Is there a sense that the American majority has turned the corner on solar? That even if Congress kills off popular tax credits, private players will step up?

Maybe, and while I don’t have the answer to that, a lot of people are wondering about it. I think a case can be made that growth in the solar industry will happen even if the tax incentives aren’t in place. I will say this: I think utilities are beginning to see the business case for getting more directly involved with distributed generation. We’ve done recent work for a couple utilities and what we’ve seen is that consumers have given them permission to play in that space. I think there is a lot of money being left on the table. In the end, what I think a lot of state public utility commissions need to understand is that renewable energy is what consumers want. There is a protectionist mentality among the utilities that is holding back a lot of market activity in the industry.

This was your 10th Energy Pulse study, so let’s timewarp to your 20th. What does 2025 look like?

I think what is happening in the connected home is a game-changer. Technology-assisted energy efficiency and consumption reduction, distributed generation and battery storage: It’s going to be a whole new game, in a decade. I think an awful lot of the effort that the energy industry has traditionally put toward consumption reduction — trying to get consumers to adopt conservation behaviors and invest in energy-efficient home improvements — is going to be unnecessary, as new high-performance, zero-energy homes are built and become a much larger percentage of the housing stock. What we’re hearing now over and over from Americans is that they already want energy-efficient homes powered by renewable energy — but they don’t want to work hard for it and spend a ton out of pocket. They really have a strong do-it-for-me attitude — and in 10 more years, much of it is going to be done for them.

As your study said, millennials and others becoming the majority expect innovation and efficiency as a first principle. 

That’s right. If the utility industry does not offer the technologically advanced renewable energy products and services these consumers are looking for, then they will find competition from other players in the market who will give it to them. Comcast already has a pilot program selling energy to consumers as a third-party retailer, in markets where that is allowed, and also provides demand response services in partnership with a utility in Texas. They’re getting into this pocket right now because they’ve got the platform. If they can lock consumers into connected home and energy management services, it creates more stickiness for them. Adding a Nest thermostat to their package means they’re able to sign contracts with customers who are less likely to switch to, say, Netflix. The business proposition for them is to get a bigger piece of the whole pie.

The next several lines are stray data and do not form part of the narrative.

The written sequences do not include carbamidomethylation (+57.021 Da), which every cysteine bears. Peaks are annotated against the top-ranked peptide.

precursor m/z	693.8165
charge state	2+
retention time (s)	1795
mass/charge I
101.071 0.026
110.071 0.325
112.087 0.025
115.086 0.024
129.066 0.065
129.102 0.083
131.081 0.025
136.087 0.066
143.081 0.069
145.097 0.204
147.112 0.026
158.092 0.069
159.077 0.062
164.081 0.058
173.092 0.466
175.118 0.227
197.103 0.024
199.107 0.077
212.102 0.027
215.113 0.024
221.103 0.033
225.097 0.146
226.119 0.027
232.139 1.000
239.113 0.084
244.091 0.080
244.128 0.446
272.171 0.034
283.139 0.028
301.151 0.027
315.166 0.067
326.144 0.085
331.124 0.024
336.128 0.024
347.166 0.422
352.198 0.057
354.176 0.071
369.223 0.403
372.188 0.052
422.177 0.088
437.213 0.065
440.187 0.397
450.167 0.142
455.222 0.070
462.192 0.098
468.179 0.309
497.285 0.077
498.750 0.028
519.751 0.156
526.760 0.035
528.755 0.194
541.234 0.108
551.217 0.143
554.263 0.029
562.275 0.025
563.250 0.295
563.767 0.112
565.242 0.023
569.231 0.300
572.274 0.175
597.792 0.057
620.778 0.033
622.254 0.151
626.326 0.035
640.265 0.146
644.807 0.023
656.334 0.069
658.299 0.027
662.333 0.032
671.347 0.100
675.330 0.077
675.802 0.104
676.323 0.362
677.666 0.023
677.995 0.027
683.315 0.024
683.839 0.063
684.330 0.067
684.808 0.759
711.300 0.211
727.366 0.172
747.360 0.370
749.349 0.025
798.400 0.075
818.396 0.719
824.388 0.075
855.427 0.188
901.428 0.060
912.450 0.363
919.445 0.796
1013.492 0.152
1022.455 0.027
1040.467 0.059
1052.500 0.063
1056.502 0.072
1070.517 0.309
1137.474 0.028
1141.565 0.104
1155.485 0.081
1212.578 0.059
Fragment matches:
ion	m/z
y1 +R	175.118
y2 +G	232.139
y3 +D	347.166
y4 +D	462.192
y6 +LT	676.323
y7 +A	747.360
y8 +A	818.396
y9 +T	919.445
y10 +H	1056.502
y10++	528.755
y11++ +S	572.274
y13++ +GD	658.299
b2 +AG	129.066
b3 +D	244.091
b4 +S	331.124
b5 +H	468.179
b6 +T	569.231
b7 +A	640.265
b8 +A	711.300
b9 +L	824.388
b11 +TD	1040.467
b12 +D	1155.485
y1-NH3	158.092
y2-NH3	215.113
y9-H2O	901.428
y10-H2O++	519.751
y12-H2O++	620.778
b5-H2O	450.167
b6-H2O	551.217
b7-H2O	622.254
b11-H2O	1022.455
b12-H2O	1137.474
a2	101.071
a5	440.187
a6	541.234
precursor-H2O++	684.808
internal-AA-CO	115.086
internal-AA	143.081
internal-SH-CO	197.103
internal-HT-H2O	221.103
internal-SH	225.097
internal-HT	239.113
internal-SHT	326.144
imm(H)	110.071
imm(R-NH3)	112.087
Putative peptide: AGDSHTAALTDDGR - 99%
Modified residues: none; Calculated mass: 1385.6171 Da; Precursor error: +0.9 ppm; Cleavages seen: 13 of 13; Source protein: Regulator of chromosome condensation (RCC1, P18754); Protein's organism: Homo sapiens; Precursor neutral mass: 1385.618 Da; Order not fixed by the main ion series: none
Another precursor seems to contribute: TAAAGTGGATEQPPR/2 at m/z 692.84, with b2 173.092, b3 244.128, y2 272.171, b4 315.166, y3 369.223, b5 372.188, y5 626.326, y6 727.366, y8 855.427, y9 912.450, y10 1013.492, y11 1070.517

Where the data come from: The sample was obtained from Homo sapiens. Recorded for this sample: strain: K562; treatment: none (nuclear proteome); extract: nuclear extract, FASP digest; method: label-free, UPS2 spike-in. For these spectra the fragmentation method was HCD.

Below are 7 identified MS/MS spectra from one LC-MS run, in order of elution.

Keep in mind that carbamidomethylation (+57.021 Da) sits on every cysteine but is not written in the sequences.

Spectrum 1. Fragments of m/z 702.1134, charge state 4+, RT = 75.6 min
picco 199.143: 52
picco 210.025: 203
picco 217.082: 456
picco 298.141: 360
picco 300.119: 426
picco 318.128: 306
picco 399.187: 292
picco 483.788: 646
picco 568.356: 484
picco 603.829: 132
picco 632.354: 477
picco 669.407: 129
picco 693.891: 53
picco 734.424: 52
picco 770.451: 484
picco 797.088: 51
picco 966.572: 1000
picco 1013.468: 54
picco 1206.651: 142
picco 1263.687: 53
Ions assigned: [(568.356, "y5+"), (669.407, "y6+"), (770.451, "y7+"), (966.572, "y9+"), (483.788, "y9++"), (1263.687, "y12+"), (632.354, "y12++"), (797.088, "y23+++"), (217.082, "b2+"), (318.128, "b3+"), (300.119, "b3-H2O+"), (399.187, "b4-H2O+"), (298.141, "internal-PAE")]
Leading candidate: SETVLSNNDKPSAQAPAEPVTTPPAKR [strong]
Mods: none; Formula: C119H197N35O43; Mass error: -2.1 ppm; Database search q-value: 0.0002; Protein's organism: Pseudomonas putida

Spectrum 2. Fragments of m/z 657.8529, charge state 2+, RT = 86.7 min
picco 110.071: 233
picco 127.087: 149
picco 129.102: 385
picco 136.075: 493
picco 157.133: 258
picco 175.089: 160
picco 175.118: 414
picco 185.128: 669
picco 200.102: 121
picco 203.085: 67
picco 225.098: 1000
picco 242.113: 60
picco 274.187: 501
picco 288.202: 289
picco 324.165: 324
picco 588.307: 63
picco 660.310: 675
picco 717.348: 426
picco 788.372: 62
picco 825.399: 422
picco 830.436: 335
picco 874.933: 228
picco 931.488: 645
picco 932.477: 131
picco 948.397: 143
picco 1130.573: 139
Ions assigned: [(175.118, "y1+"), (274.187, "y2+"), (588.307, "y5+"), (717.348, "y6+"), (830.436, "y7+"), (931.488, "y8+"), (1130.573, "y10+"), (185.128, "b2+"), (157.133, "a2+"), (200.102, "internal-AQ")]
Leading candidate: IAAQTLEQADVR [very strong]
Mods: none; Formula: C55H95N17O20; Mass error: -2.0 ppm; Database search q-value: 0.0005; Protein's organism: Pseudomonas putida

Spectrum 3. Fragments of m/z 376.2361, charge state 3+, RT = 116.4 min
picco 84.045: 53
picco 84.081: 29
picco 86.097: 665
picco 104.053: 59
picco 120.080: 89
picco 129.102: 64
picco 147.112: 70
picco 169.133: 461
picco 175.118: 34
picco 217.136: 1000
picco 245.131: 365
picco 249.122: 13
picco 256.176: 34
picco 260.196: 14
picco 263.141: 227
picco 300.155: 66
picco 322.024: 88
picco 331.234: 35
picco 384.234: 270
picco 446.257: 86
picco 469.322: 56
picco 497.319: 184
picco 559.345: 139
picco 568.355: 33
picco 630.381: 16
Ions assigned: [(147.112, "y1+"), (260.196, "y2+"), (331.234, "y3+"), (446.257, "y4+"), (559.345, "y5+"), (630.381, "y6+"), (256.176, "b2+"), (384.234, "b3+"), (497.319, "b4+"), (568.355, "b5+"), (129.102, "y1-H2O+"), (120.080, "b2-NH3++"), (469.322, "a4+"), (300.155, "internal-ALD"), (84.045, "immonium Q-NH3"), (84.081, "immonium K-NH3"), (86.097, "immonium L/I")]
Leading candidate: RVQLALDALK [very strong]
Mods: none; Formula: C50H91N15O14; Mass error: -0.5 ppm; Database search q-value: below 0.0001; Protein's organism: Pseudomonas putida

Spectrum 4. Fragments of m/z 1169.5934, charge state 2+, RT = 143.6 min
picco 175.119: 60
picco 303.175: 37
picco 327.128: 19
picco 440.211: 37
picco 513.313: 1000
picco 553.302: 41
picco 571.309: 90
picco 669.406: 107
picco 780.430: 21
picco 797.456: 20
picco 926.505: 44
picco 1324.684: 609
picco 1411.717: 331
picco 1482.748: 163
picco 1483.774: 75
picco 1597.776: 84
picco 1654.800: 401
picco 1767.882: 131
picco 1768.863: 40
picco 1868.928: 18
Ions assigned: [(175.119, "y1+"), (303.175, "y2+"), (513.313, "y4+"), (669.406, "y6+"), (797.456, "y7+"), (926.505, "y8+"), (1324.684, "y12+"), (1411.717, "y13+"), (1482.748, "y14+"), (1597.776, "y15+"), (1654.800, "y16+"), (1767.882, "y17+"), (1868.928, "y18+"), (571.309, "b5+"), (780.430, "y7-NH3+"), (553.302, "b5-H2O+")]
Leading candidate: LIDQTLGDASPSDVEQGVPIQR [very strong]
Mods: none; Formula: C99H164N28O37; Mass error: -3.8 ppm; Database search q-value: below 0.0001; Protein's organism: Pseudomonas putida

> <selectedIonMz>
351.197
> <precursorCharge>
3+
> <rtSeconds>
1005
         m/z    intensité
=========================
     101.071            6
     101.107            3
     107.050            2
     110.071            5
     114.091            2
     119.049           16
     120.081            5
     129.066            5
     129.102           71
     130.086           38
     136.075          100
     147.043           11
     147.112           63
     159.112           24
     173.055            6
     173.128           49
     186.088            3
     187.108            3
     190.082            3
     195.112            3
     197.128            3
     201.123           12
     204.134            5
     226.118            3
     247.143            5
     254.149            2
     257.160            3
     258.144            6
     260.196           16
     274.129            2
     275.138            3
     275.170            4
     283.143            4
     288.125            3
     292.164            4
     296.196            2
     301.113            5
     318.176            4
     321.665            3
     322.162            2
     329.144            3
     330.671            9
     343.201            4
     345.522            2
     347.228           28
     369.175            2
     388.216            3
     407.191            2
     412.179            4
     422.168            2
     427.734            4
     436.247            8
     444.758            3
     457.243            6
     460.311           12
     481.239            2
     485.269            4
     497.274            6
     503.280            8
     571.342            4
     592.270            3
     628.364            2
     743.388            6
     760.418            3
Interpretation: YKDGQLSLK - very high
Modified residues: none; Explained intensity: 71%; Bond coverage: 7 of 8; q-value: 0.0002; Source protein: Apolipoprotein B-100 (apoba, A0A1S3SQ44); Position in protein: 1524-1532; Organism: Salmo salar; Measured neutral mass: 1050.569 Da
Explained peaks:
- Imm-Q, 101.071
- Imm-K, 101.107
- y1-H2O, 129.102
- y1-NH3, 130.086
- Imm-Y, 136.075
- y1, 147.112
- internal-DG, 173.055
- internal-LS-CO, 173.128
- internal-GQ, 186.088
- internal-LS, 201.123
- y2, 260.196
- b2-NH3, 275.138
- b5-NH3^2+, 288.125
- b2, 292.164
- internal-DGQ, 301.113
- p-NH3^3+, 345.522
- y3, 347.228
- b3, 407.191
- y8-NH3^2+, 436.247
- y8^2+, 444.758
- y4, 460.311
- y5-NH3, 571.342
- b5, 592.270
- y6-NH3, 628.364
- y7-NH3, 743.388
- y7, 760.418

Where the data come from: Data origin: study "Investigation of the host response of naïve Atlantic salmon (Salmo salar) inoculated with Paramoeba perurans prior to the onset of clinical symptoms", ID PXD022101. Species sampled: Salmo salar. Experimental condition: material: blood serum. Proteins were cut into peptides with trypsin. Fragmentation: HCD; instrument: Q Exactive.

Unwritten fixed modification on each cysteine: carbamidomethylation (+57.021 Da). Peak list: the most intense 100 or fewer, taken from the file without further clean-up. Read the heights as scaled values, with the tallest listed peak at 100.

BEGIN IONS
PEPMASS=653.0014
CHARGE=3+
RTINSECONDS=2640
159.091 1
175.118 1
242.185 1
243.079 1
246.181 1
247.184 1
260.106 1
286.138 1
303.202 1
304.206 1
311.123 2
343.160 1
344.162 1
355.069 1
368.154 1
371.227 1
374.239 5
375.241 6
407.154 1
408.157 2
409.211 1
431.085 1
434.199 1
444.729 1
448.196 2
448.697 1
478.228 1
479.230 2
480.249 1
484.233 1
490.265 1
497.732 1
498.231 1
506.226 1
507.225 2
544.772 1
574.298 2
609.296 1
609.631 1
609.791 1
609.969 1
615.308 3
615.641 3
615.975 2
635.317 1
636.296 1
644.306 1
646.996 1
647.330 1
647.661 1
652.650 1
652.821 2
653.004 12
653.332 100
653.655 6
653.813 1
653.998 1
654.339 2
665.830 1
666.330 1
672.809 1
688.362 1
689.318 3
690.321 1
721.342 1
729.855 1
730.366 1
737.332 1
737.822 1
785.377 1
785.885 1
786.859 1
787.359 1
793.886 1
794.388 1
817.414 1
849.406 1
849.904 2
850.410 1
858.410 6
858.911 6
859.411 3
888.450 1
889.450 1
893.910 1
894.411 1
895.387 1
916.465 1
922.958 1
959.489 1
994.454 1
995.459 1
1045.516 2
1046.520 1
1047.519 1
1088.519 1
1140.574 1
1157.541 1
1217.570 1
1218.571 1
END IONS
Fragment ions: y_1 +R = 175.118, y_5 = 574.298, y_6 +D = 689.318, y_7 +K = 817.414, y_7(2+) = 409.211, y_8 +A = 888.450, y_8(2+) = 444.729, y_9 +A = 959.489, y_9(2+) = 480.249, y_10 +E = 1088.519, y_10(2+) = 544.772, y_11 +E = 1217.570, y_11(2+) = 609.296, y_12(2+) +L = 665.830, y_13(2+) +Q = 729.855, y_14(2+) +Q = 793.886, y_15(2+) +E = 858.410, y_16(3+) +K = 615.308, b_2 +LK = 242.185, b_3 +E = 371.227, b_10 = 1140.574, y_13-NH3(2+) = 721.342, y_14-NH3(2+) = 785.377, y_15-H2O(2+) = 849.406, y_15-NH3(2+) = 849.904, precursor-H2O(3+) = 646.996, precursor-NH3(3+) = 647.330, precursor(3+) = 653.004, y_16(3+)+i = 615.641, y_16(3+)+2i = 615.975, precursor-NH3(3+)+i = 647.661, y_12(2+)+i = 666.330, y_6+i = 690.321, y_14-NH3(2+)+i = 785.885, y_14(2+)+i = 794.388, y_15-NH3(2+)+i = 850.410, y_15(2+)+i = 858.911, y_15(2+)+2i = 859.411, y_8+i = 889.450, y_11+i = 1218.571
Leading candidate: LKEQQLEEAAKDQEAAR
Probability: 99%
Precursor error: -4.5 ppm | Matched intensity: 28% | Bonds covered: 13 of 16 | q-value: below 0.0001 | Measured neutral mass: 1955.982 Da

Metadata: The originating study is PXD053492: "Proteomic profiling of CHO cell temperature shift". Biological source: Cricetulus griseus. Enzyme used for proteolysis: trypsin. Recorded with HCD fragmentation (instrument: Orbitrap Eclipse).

Desert Sunlight Solar Farm

California Opens the World’s Largest Solar Plant

Desert Sunlight Solar FarmCalifornia has been at the forefront of solar energy in the United States in the past few years, thanks to some pretty strong clean-energy policies that have encouraged many businesses and homeowners to install solar power systems in order to increase the amount of energy received from renewable sources. Now, with a new large scale solar project officially underway in South California, the state is bound to further strengthen its position as a solar energy leader, and give a major boost to its production of electricity through clean sources.

Earlier this week, Governor Jerry Brown, accompanied by several other state officials and Sally Jewell, U.S. Secretary of Interior, opened the Desert Sunlight solar farm in the Riverside County desert, which is said to be the world’s largest solar plant.

It is a 550-megawatt solar farm that was built by First Solar, one of America’s leading manufacturer of photovoltaic systems, and it has the capacity to meet the energy needs of up to 160,000 households in California. The project was supported by the government, through its federal loan program, which gave California a loan of about $1.5 billion. The plant is built on federal land of about 4,000 acres, and it is owned by GE Energy Financial Services, NextEra Energy Resources and Sumitomo Corporation of America. It is comprised of about 8 million photovoltaic panels. According to the Department of Energy, the plant is expected to make a profit of about $5 to $6 billion.